The so-called 'darknet' has gained notoriety as the site of 'drug emporiums' like the recently shut-down Silk Road, where illegal narcotics including cocaine, ecstasy and heroin could be bought at the click of a button.
Yet it is not just those seeking illegal highs who are using networks like Tor, where anonymity is ensured through encryption.
Americans who do not have medical insurance, or who want to buy medications which have not yet been approved by the Food and Drug Administration (FDA) are heading to the darknet, where therapeutic drugs are available at huge discount.
"The U.S. medical establishment really seems to be more about cancer as a business," one man 'Mike' told Vocativ.
He told the website that his father had refused to travel to France to buy potentially life-saving medication when he got cancer, and had died of the disease. So when his mother got breast cancer he was determined to access the best medication available, at the best price.
"Some of the generics that she had been on, in the US it'd be a $27,000 or $28,000 a year on prescription. You look at what you can do online and you get the same thing for about $1,800 to $2,000 per year. It's 90% saving," he said.
He said that despite having insurance, his family were still having to pay $34,000 a year for treatment, and he began to look for cheaper ways to access the medication.
"The internet being what it is, you just have to poke around a little bit and you'll find all kinds of things… If there is something that's available online that may be of utility for her, then you go ahead and try it," he said.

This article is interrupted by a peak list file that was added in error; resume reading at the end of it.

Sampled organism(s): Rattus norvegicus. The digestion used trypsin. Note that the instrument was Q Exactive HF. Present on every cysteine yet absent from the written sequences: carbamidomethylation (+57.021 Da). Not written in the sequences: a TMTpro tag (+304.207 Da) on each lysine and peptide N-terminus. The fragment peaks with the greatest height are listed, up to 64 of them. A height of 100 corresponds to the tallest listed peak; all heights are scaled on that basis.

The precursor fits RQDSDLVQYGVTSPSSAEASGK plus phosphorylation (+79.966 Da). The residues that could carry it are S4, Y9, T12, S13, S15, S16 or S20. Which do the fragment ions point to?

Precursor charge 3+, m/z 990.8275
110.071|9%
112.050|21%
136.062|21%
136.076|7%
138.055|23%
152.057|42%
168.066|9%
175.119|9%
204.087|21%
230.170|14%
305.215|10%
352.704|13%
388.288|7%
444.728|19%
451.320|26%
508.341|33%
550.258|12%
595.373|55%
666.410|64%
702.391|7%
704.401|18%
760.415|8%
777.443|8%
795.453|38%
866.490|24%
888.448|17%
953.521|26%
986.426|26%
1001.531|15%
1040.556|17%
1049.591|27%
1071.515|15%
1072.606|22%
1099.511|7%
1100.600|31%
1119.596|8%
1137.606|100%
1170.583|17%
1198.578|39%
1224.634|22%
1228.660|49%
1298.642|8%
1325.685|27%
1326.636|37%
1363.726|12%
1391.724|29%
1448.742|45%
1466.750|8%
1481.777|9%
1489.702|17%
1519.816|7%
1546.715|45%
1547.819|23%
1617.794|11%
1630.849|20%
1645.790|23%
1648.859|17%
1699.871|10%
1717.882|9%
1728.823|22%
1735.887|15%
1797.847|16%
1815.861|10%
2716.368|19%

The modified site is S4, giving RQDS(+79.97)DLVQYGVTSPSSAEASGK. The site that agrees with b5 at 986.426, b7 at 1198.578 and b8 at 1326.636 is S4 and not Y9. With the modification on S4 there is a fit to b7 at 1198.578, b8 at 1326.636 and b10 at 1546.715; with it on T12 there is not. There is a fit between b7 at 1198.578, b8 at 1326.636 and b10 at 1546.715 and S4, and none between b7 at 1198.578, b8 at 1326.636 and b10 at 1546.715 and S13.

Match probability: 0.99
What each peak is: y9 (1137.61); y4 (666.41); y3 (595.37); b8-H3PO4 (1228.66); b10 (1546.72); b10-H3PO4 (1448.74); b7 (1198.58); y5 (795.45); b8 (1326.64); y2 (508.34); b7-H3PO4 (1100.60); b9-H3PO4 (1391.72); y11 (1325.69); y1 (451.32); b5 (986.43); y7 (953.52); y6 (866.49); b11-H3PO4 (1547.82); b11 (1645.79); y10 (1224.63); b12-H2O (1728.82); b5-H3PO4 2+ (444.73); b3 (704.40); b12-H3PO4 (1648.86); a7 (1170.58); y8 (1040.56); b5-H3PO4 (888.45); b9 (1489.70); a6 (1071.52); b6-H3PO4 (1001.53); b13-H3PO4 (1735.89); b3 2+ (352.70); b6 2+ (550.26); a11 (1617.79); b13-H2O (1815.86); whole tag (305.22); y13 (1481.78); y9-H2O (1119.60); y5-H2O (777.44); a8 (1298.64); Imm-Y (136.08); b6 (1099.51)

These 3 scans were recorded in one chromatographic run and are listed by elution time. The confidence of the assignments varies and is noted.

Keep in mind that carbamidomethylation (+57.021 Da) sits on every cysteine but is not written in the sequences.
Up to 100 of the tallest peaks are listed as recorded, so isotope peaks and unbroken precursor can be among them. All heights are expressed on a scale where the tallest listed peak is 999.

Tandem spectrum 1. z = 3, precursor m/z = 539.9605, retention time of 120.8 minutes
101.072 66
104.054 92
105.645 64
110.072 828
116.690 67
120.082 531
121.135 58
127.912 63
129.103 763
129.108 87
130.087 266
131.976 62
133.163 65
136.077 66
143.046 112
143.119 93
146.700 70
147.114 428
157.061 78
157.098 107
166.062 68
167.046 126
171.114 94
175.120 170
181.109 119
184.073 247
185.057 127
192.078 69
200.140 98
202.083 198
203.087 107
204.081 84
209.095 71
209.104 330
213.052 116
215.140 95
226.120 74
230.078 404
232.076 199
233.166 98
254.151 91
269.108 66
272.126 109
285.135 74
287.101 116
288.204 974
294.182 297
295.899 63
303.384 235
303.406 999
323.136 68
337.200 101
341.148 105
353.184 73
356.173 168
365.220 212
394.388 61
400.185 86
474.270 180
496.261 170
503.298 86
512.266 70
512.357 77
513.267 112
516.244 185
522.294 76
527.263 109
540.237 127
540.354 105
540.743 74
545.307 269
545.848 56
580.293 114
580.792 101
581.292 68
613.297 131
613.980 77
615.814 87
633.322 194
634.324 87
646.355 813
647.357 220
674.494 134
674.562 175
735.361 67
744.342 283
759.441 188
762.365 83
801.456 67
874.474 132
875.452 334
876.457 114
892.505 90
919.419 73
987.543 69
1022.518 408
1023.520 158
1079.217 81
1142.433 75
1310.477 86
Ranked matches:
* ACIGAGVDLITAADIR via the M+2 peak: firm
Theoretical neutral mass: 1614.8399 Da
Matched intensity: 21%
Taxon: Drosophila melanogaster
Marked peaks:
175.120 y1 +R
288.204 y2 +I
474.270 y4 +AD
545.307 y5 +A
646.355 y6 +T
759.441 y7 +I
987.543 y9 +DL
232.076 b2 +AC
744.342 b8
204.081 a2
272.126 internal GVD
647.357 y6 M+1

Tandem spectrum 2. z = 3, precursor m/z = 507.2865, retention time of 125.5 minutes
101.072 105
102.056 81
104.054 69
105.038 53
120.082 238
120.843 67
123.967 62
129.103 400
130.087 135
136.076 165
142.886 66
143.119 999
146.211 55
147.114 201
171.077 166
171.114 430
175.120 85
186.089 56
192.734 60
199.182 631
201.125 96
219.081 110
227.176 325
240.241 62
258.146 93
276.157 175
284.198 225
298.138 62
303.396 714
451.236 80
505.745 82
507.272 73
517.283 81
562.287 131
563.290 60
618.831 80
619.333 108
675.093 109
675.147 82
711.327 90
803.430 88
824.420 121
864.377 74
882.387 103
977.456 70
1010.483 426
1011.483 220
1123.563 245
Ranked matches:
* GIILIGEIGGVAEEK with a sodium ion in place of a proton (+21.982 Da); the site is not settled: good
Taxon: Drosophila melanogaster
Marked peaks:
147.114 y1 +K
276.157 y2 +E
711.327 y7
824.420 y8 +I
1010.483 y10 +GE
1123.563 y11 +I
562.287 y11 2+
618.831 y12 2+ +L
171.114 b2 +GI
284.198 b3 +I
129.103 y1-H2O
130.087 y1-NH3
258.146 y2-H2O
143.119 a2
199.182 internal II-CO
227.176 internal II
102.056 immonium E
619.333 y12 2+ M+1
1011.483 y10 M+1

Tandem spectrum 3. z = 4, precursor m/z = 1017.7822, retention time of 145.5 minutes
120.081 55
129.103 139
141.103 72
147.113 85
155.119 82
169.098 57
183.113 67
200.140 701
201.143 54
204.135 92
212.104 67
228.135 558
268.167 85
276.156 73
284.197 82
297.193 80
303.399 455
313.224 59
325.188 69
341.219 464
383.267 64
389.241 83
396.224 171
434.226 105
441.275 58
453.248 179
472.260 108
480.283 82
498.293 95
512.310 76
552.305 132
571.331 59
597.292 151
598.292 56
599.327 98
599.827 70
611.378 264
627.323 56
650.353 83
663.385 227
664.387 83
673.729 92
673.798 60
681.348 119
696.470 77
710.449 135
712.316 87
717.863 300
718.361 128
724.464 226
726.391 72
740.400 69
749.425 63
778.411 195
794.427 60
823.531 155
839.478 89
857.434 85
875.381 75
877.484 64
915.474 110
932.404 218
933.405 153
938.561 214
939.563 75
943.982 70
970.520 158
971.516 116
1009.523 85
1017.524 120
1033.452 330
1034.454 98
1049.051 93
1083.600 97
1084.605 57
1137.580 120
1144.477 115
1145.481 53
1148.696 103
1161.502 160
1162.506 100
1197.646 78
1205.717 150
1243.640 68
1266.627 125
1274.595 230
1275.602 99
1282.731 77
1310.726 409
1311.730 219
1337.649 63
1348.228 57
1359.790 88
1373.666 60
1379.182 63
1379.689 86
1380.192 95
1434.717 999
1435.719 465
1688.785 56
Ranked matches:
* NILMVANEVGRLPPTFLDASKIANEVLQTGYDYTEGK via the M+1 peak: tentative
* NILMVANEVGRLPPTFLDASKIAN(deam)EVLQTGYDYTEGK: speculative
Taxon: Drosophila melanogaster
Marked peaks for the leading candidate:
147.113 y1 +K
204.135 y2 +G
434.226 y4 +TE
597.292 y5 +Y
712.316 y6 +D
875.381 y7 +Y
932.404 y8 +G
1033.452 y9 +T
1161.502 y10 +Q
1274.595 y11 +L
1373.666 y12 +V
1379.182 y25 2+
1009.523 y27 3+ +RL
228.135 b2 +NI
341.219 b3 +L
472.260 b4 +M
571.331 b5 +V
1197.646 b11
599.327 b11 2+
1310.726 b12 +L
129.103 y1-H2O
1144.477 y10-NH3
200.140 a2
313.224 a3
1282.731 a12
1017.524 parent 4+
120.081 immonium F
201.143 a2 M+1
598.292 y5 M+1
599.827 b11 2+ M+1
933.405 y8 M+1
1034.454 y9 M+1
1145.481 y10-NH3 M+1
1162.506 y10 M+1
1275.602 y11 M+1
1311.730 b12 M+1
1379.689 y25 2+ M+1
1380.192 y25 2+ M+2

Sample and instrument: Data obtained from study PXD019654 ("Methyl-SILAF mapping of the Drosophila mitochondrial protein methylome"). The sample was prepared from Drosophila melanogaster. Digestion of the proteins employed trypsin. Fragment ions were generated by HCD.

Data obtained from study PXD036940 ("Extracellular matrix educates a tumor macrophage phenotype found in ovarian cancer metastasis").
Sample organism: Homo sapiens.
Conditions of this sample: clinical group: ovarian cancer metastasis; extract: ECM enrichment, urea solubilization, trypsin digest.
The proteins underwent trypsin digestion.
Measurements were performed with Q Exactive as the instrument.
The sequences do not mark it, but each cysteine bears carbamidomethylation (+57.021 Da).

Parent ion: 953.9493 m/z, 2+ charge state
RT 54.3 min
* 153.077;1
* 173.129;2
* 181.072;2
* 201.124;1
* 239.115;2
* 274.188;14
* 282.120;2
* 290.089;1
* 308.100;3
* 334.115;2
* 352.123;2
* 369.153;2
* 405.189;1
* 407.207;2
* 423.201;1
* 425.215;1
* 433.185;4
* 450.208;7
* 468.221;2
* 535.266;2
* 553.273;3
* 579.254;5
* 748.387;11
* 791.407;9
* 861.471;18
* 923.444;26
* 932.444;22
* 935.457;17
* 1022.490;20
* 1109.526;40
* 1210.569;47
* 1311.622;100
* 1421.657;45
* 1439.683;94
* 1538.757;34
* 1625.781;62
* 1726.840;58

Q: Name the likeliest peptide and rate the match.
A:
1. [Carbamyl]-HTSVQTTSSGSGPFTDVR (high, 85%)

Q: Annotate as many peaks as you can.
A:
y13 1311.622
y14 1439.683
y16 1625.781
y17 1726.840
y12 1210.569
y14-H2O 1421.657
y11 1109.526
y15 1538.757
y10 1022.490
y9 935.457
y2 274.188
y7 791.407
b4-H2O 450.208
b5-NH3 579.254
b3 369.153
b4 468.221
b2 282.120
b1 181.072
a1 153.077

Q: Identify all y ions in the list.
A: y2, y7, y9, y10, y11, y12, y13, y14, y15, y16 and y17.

Fatal counterfeit drugs
Doctors warn that drugs purchased over the internet may not have undergone safety checks, and bootleg medication can be fatal.
"You don't know if you're buying chalk that's been coated and pressed into a blue pill – you have no idea," said Mike, but said that so-far the medication he had purchased from a darknet supplier had been effective.
The UN has estimated that half the drugs available through online retailers are counterfeit, and the US National Association of Boards of Pharmacy has warned that up to 97% of online pharmacists do not comply with legal standards, putting the health of patients at risk.
Last year, Bradford student Aloun Boulton, 23, died after taking cancer painkiller Fenantyl – which is believed to be 100 times stronger than morphine – he had bought on the darknet.
In the inquest into his death, the coroner called for the government to consider outlawing buying drugs online without a prescription.
Grey market pharmacies
One of the busiest darknet pharmacies, Got Milk, is based in India, where it is fully licensed by the Indian government.
Its owner, Manmohan Singh, says that he gets the cancer drugs he sells from the same suppliers as international pharmaceuticals companies.
He claims that most of his customers are from the US, the UK and Australia, and attracts people ranging from students looking for drugs to keep them awake when revising for exams, to former US armed forces personal looking for affordable drugs to help combat depression and PTSD.
Singh warned that there are bogus pharmaceuticals retailers on the darknet, but said that in the US drugs costs were swollen by a monopoly of powerful drugs firms, and firms like his simply offer patients a fair deal.
"America is a scam. It's a monopoly by a few industries who buy off your politicians. Health care costs are not really that high, it's just this monopoly that keeps your citizens paying top dollar for mediocre care," he said.